Then the Nautilus drew near the beaches of Africa, where the sea is considerably deeper. There, through the open panels and in a midwater of crystal clarity, our ship enabled us to study wonderful bushes of shining coral and huge chunks of rock wrapped in splendid green furs of algae and fucus. What an indescribable sight, and what a variety of settings and scenery where these reefs and volcanic islands leveled off by the Libyan coast! But soon the Nautilus hugged the eastern shore where these tree forms appeared in all their glory. This was off the coast of Tihama, and there such zoophyte displays not only flourished below sea level but they also fashioned picturesque networks that unreeled as high as ten fathoms above it; the latter were more whimsical but less colorful than the former, which kept their bloom thanks to the moist vitality of the waters.

How many delightful hours I spent in this way at the lounge window! How many new specimens of underwater flora and fauna I marveled at beneath the light of our electric beacon! Mushroom-shaped fungus coral, some slate-colored sea anemone including the species Thalassianthus aster among others, organ-pipe coral arranged like flutes and just begging for a puff from the god Pan, shells unique to this sea that dwell in madreporic cavities and whose bases are twisted into squat spirals, and finally a thousand samples of a polypary I hadn't observed until then: the common sponge.

First division in the polyp group, the class Spongiaria has been created by scientists precisely for this unusual exhibit whose usefulness is beyond dispute. The sponge is definitely not a plant, as some naturalists still believe, but an animal of the lowest order, a polypary inferior even to coral. Its animal nature isn't in doubt, and we can't accept even the views of the ancients, who regarded it as halfway between plant and animal. But I must say that naturalists are not in agreement on the structural mode of sponges. For some it's a polypary, and for others, such as Professor Milne-Edwards, it's a single, solitary individual.

The class Spongiaria contains about 300 species that are encountered in a large number of seas and even in certain streams, where they've been given the name freshwater sponges. But their waters of choice are the Red Sea and the Mediterranean near the Greek Islands or the coast of Syria. These waters witness the reproduction and growth of soft, delicate bath sponges whose prices run as high as 150 francs apiece: the yellow sponge from Syria, the horn sponge from Barbary, etc. But since I had no hope of studying these zoophytes in the seaports of the Levant, from which we were separated by the insuperable Isthmus of Suez, I had to be content with observing them in the waters of the Red Sea.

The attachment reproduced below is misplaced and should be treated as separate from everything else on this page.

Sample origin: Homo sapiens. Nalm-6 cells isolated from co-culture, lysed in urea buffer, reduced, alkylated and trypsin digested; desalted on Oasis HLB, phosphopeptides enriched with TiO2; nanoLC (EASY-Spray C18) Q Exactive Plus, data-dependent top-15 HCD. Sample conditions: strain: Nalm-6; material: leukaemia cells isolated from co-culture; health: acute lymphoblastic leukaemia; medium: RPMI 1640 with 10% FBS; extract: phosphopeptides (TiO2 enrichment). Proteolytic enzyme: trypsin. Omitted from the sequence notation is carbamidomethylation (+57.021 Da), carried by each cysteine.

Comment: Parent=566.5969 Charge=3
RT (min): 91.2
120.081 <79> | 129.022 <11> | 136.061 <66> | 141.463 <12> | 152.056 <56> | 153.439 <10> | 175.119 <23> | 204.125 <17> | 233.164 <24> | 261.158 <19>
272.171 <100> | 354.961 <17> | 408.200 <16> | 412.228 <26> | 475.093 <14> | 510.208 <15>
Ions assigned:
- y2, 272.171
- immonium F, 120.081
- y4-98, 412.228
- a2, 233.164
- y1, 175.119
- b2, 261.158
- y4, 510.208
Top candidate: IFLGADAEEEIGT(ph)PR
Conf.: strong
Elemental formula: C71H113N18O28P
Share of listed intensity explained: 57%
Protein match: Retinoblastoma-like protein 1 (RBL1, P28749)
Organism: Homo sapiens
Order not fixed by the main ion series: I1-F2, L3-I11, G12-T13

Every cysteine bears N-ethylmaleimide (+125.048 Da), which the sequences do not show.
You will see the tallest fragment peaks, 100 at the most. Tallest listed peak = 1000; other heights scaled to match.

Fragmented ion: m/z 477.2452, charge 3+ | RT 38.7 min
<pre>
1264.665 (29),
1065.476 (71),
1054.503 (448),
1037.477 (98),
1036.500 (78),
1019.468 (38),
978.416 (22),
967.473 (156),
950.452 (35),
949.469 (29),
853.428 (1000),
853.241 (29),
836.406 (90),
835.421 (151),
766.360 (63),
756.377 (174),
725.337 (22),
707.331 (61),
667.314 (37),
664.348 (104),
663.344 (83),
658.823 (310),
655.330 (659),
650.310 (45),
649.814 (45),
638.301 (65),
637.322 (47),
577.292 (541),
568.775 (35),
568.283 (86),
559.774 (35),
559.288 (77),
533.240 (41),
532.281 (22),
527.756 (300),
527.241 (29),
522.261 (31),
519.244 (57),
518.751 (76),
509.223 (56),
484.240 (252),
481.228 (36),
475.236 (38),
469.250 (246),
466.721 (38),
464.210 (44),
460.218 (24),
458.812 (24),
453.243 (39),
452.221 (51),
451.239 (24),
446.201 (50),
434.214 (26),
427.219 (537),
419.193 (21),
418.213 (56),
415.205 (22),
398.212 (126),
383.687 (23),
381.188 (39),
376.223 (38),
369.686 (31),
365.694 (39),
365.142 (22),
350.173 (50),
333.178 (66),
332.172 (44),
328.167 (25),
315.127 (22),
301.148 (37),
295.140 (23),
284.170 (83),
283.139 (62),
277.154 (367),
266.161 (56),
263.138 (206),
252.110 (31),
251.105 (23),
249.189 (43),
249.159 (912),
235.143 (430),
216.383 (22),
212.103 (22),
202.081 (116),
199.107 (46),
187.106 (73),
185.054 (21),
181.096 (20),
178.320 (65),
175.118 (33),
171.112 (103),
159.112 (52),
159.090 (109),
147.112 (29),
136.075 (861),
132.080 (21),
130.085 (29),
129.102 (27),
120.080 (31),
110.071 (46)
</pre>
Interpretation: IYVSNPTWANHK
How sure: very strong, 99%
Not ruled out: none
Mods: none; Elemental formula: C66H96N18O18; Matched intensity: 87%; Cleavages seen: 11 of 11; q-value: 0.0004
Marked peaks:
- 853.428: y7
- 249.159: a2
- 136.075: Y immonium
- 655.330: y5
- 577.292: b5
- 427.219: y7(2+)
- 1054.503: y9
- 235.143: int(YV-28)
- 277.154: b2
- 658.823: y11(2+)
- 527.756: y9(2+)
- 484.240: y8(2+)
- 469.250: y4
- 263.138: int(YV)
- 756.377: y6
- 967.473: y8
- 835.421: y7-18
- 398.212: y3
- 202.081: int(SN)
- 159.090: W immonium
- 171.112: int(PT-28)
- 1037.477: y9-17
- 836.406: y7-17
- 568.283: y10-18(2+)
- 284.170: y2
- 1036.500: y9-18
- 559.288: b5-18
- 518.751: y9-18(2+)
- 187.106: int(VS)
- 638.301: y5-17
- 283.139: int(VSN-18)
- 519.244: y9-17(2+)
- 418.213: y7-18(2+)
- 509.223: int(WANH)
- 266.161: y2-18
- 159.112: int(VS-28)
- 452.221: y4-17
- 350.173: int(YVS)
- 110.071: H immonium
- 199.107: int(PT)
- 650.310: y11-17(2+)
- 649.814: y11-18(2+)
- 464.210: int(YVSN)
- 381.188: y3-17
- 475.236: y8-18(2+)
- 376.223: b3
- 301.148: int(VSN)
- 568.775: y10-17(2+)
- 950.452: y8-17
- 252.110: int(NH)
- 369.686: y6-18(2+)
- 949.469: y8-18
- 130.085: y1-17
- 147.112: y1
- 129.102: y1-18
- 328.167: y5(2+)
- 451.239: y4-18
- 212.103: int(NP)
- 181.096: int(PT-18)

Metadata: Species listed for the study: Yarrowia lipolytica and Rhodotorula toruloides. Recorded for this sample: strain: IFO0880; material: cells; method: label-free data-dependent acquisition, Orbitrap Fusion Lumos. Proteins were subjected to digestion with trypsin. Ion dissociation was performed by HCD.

So I called Conseil to my side, while at an average depth of eight to nine meters, the Nautilus slowly skimmed every beautiful rock on the easterly coast.

There sponges grew in every shape, globular, stalklike, leaflike, fingerlike. With reasonable accuracy, they lived up to their nicknames of basket sponges, chalice sponges, distaff sponges, elkhorn sponges, lion's paws, peacock's tails, and Neptune's gloves-- designations bestowed on them by fishermen, more poetically inclined than scientists. A gelatinous, semifluid substance coated the fibrous tissue of these sponges, and from this tissue there escaped a steady trickle of water that, after carrying sustenance to each cell, was being expelled by a contracting movement. This jellylike substance disappears when the polyp dies, emitting ammonia as it rots. Finally nothing remains but the fibers, either gelatinous or made of horn, that constitute your household sponge, which takes on a russet hue and is used for various tasks depending on its degree of elasticity, permeability, or resistance to saturation.

These polyparies were sticking to rocks, shells of mollusks, and even the stalks of water plants. They adorned the smallest crevices, some sprawling, others standing or hanging like coral outgrowths. I told Conseil that sponges are fished up in two ways, either by dragnet or by hand.

Jules Verne
French Authors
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